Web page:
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Table of contents
PREFACE
THE MOTHER AND HER CHILD-1.1
THE MOTHER AND HER CHILD-1.2
THE MOTHER AND HER CHILD-1.3
THE MOTHER AND HER CHILD-1.4
THE MOTHER AND HER CHILD-1.5
SEXUAL EDUCATION-2.1
SEXUAL EDUCATION-2.2
SEXUAL EDUCATION-2.3
SEXUAL EDUCATION-2.4
SEXUAL EDUCATION-2.5
SEXUAL EDUCATION-2.6
SEXUAL EDUCATION-2.7
SEXUAL EDUCATION-2.8
SEXUAL EDUCATION-2.9
SEXUAL EDUCATION-2.10
SEXUAL EDUCATION-2.11
SEXUAL EDUCATION AND NAKEDNESS-3.1
SEXUAL EDUCATION AND NAKEDNESS-3.2
SEXUAL EDUCATION AND NAKEDNESS-3.3
SEXUAL EDUCATION AND NAKEDNESS-3.4
THE VALUATION OF SEXUAL LOVE-4.1
THE VALUATION OF SEXUAL LOVE-4.2
THE VALUATION OF SEXUAL LOVE-4.3
THE VALUATION OF SEXUAL LOVE-4.4
THE FUNCTION OF CHASTITY-5.1
THE FUNCTION OF CHASTITY-5.2
THE FUNCTION OF CHASTITY-5.3
THE FUNCTION OF CHASTITY-5.4
THE FUNCTION OF CHASTITY-5.5
THE FUNCTION OF CHASTITY-5.6
THE PROBLEM OF SEXUAL ABSTINENCE-6.1
THE PROBLEM OF SEXUAL ABSTINENCE-6.2
THE PROBLEM OF SEXUAL ABSTINENCE-6.3
THE PROBLEM OF SEXUAL ABSTINENCE-6.4
THE PROBLEM OF SEXUAL ABSTINENCE-6.5
THE PROBLEM OF SEXUAL ABSTINENCE-6.6
PROSTITUTION-7.1
PROSTITUTION-7.2
PROSTITUTION-7.3
PROSTITUTION-7.4
PROSTITUTION-7.5
PROSTITUTION-7.6
PROSTITUTION-7.7
PROSTITUTION-7.8
PROSTITUTION-7.9
PROSTITUTION-7.10
PROSTITUTION-7.11
PROSTITUTION-7.12
PROSTITUTION-7.13
PROSTITUTION-7.14
PROSTITUTION-7.15
FOOTNOTES-1
FOOTNOTES-2

she married again. Within a very few weeks all symptoms had 

disappeared, and she was entirely fresh and well. 

 

Numerous distinguished gynaecologists have recorded their belief 

that sexual excitement is a remedy for various disorders of the 

sexual system in women, and that abstinence is a cause of such 

disorders. Matthews Duncan said that sexual excitement is the 

only remedy for amenorrhoea; "the only emmenagogue medicine that 

I know of," he wrote (_Medical Times_, Feb. 2, 1884), "is not to 

be found in the Pharmacopoeia: it is erotic excitement. Of the 

value of erotic excitement there is no doubt." Anstie, in his 

work on _Neuralgia_, refers to the beneficial effect of sexual 

intercourse on dysmenorrhoea, remarking that the necessity of the 

full natural exercise of the sexual function is shown by the 

great improvement in such cases after marriage, and especially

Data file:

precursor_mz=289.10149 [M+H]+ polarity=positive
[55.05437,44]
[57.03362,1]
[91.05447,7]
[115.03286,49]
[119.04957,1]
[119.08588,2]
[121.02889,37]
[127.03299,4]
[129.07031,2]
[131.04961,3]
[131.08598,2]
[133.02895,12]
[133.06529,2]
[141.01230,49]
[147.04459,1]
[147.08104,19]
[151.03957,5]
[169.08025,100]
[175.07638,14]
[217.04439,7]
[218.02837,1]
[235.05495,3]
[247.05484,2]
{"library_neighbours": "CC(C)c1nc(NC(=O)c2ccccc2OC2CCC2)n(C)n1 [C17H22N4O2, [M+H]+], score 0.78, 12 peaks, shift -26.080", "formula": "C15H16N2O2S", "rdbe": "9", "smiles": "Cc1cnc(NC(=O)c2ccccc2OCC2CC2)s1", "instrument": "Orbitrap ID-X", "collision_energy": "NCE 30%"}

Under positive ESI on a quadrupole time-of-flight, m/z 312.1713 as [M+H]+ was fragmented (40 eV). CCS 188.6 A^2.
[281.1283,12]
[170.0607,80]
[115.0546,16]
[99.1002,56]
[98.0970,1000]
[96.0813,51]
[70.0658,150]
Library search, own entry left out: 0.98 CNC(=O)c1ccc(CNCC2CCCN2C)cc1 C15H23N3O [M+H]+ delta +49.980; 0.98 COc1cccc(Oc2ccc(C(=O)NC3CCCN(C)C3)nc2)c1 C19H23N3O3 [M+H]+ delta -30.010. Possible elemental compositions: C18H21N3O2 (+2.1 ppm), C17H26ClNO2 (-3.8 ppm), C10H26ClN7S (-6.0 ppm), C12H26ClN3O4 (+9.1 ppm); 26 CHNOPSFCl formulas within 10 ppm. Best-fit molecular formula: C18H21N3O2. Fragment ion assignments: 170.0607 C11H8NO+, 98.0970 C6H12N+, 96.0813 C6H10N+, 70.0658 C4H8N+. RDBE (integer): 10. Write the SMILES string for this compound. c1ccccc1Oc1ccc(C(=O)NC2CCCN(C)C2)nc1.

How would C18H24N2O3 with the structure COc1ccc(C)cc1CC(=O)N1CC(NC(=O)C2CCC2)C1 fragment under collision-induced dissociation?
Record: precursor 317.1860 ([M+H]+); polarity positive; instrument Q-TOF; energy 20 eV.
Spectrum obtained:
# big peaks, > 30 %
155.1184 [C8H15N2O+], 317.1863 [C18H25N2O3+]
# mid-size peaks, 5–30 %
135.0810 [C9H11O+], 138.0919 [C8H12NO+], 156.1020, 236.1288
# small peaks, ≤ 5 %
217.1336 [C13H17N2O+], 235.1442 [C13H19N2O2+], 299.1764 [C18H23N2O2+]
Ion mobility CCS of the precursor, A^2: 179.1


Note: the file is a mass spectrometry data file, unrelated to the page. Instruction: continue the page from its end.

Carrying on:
after childbirth. (It may be remarked that not all authorities 

find dysmenorrhoea benefited by marriage, and some consider that 

the disease is often thereby aggravated; see, e.g., Wythe Cook, 

_American Journal Obstetrics_, Dec., 1893.) The distinguished 

gynaecologist, Tilt, at a somewhat earlier date (_On Uterine and 

Ovarian Inflammation_, 1862, p. 309), insisted on the evil 

results of sexual abstinence in producing ovarian irritation, and 

perhaps subacute ovaritis, remarking that this was specially 

pronounced in young widows, and in prostitutes placed in 

penitentiaries. Intense desire, he pointed out, determines 

organic movements resembling those required for the gratification 

of the desire. These burning desires, which can only be quenched 

by their legitimate satisfaction, are still further heightened by 

the erotic influence of thoughts, books, pictures, music, which 

are often even more sexually stimulating than social intercourse 

with men, but the excitement thus produced is not relieved by 

that natural collapse which should follow a state of vital 

turgescence. After referring to the biological facts which show 

the effect of psychic influences on the formative powers of the 

ovario-uterine organs in animals, Tilt continues: "I may fairly 

infer that similar incitements on the mind of females may have a 

stimulating effect on the organs of ovulation. I have frequently 

known menstruation to be irregular, profuse, or abnormal in type 

during courtship in women in whom nothing similar had previously 

occurred, and that this protracted the treatment of chronic 

ovaritis and of uterine inflammation." Bonnifield, of Cincinnati 

(_Medical Standard_, Dec., 1896), considers that unsatisfied 

sexual desire is an important cause of catarrhal endometritis. It 

is well known that uterine fibroids bear a definite relation to 

organic sexual activity, and that sexual abstinence, more 

especially the long-continued deprivation of pregnancy, is a very 

important cause of the disease. This is well shown by an analysis 

by A.E. Giles (_Lancet_, March 2, 1907) of one hundred and fifty 

cases. As many as fifty-six of these cases, more than a third, 

were unmarried women, though nearly all were over thirty years of 

age. Of the ninety-four married women, thirty-four had never been 

pregnant; of those who had been pregnant, thirty-six had not been 

so for at least ten years. Thus eighty-four per cent, had either 

not been pregnant at all, or had had no pregnancy for at least 

ten years. It is, therefore, evident that deprivation of sexual 

function, whether or not involving abstinence from sexual 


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